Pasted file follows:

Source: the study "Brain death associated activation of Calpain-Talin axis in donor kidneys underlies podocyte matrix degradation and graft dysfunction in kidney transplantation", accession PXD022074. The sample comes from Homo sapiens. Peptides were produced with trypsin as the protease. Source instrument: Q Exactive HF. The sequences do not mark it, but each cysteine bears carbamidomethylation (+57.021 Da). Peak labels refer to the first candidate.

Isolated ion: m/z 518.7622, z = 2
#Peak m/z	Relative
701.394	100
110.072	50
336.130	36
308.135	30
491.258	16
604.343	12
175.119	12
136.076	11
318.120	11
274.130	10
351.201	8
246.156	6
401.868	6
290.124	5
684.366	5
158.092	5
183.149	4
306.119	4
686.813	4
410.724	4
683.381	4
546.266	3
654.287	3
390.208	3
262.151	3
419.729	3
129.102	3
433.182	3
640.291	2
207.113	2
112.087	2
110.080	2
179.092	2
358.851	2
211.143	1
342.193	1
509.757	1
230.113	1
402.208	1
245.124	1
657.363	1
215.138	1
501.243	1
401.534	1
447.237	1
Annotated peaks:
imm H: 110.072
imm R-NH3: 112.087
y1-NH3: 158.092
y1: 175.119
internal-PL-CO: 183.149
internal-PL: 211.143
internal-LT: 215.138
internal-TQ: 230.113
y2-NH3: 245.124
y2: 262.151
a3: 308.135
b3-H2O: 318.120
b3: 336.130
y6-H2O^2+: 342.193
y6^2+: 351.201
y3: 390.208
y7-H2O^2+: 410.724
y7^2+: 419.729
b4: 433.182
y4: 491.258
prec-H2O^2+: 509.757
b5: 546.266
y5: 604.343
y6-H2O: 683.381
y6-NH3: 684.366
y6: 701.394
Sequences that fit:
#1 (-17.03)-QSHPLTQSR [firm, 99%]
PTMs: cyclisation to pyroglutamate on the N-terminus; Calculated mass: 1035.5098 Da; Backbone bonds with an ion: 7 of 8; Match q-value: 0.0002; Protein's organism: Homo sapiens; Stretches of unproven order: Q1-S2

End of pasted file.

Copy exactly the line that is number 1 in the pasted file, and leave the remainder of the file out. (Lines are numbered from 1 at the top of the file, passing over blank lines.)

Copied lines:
Source: the study "Brain death associated activation of Calpain-Talin axis in donor kidneys underlies podocyte matrix degradation and graft dysfunction in kidney transplantation", accession PXD022074. The sample comes from Homo sapiens. Peptides were produced with trypsin as the protease. Source instrument: Q Exactive HF. The sequences do not mark it, but each cysteine bears carbamidomethylation (+57.021 Da). Peak labels refer to the first candidate.